Safranek...complained to the American Bar Association that Monaghan wasn't acting in the school's best interests by relocating....Students and faculty at Ave Maria College likewise protested; that college was quietly closed in 2007. Moreover, faculty at Ave Maria Law were frustrated not only at the pending exodus, but also at Monaghan's control over the school. According to the New Yorker article, he had instituted a dress code for faculty.
The professor led a September 2006 faculty revolt against the move — and was quickly fired. Then, like Ernsting, he sued. "We had done everything right. We were poised to be one of the best law schools in the country," Safranek says. "But Monaghan's greed, his desire to say, 'Look what I'm going to do; I'm going to create this university in the middle of nowhere,' ruined it all."
Charlie Rice, a founding board member of Ave Maria law school and then a constitutional law professor at both Notre Dame and Ave Maria, agrees. "Monaghan just wanted to get rid of people who were not favorable to the move. He treated those guys outrageously. It was unconscionable."
As it turned out, his money was not given freely with the spirit of beneficence; his purse came with strings, and they were sinners in the hands of a despotic puppeteer.
Lawsuits would be filed and settled. The American Bar Association gave its papal acquiescence. Ave Maria Law was founded in 2000, accredited in 2005, and, like one called to go on a mission in the tropics, transported itself to a new jurisdiction in 2007.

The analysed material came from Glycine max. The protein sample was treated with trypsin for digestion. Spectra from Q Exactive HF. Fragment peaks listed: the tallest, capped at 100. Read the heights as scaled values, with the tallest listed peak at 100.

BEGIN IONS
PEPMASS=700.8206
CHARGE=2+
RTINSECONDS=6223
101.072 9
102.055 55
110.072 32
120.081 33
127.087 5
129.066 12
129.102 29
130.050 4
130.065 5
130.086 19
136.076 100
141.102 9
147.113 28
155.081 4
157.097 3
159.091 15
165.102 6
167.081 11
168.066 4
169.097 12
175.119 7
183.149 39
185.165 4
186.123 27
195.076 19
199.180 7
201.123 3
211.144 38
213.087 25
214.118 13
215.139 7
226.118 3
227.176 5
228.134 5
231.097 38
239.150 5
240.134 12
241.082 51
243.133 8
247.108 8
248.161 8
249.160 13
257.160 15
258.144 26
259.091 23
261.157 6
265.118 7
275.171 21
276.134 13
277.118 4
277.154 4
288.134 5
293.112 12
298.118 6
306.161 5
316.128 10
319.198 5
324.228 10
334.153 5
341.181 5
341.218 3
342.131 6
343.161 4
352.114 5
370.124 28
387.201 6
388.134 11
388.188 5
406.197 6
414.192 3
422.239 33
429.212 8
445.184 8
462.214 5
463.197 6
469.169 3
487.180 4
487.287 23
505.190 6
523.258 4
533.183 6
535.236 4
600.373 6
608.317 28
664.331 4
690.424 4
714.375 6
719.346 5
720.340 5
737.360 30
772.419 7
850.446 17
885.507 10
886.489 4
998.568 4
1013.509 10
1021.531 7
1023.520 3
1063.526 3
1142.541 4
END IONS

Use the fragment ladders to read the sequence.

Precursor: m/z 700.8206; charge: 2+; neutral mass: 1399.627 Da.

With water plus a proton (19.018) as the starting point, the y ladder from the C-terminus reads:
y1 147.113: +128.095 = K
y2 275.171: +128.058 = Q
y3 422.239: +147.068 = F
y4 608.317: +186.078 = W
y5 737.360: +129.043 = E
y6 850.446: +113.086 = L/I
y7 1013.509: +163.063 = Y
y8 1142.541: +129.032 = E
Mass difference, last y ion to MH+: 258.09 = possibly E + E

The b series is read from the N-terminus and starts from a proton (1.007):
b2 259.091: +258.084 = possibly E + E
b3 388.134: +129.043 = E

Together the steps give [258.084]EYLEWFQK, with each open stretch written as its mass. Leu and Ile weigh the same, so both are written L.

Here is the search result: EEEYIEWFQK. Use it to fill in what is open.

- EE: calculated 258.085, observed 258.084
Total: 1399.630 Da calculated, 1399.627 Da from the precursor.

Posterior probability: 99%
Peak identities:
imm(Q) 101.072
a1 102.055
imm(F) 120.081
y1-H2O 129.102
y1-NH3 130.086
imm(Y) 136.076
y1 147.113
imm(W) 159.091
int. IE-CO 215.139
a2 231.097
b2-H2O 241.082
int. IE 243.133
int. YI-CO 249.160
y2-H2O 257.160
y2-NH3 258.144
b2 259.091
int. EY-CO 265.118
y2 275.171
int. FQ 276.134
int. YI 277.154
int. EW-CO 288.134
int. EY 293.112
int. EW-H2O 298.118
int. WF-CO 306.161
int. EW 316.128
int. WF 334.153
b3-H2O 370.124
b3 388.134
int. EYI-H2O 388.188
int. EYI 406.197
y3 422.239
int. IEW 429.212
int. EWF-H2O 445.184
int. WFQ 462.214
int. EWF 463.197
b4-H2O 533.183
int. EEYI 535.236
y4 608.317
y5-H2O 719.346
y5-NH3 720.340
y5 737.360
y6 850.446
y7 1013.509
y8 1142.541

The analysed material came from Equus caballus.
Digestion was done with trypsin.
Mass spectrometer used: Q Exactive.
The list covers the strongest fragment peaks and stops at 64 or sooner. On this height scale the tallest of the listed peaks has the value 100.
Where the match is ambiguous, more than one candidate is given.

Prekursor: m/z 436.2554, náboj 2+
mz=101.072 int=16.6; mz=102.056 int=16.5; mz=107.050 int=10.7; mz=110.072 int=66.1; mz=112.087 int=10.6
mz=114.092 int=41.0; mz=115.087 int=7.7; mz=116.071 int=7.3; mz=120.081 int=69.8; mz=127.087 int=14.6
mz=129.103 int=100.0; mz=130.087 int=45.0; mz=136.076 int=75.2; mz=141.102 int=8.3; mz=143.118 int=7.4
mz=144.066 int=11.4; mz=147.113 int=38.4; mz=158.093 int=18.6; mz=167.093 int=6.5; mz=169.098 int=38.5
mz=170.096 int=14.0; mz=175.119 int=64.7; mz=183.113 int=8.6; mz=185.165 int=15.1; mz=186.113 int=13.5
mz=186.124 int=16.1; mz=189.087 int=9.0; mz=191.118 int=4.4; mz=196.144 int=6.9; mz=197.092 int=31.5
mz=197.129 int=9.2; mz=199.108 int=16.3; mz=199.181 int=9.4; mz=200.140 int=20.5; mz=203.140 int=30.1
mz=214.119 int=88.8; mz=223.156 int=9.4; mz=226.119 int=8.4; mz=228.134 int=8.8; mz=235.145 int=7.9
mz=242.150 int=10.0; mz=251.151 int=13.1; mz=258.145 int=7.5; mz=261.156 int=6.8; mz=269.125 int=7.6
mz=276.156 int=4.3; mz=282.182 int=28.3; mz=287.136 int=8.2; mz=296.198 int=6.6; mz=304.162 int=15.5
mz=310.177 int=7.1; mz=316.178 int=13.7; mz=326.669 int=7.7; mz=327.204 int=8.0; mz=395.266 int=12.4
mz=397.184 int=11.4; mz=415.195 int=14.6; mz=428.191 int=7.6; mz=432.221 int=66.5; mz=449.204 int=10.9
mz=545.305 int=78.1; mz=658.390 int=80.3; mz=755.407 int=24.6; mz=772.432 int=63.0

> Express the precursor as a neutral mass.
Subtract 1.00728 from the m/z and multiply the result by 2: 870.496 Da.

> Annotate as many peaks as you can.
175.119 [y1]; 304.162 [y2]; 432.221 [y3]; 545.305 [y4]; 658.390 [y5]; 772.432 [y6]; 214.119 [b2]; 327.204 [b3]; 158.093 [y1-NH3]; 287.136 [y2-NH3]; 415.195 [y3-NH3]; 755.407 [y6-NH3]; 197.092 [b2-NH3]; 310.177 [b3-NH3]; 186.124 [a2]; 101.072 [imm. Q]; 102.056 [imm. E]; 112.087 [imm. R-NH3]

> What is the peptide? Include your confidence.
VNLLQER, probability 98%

In the ultimate act of vanity befitting a billionaire businessman, Monaghan had co-opted someone else's faith-based vanity project as part of his own faith-based vanity project and turned the commandment dial to 11.
In Florida, Monaghan found a deal that was too good to be true. A company called Barron Collier entered into a joint venture with Monaghan where they would build the planned community of Ave Maria, Florida, around the university in some swampy tomato fields near Naples and split the profits down the middle.
But Monaghan needed a way to exercise control over his company town against pesky things like democracy. He discovered good old fashioned legislative exceptions and theocratic feudalism.
The law gives Monaghan and Barron Collier Cos. more power than any Florida developer in at least 24 years, power perhaps not seen since the days of the early 20th century land boom. The law makes landowners, not registered voters, the ultimate authority in Ave Maria. The law ensures Monaghan and Barron Collier Cos., as the largest landowners, can control Ave Maria's government forever.What could possibly go wrong with this utopia?
Sure, contraceptives and pornography are banned even for non-Catholic residents. Sure, words like "fascist", "edicts", and "nightmare" get thrown around when discussing the town. But Monaghan has built his dream, of which a law school pumping out Catholic-infused lawyers ("every 1L is sacred"?) appears to be an integral part.
For as much as we criticize Erwin Chemerinsky for the vanity project of UC-Irvine, he didn't move the school and build a new university-town combo over which he could remain overlord. Before there was Chemerinsky, there was Monaghan, and Ave Maria, the vanity project on ecclesiastical acid.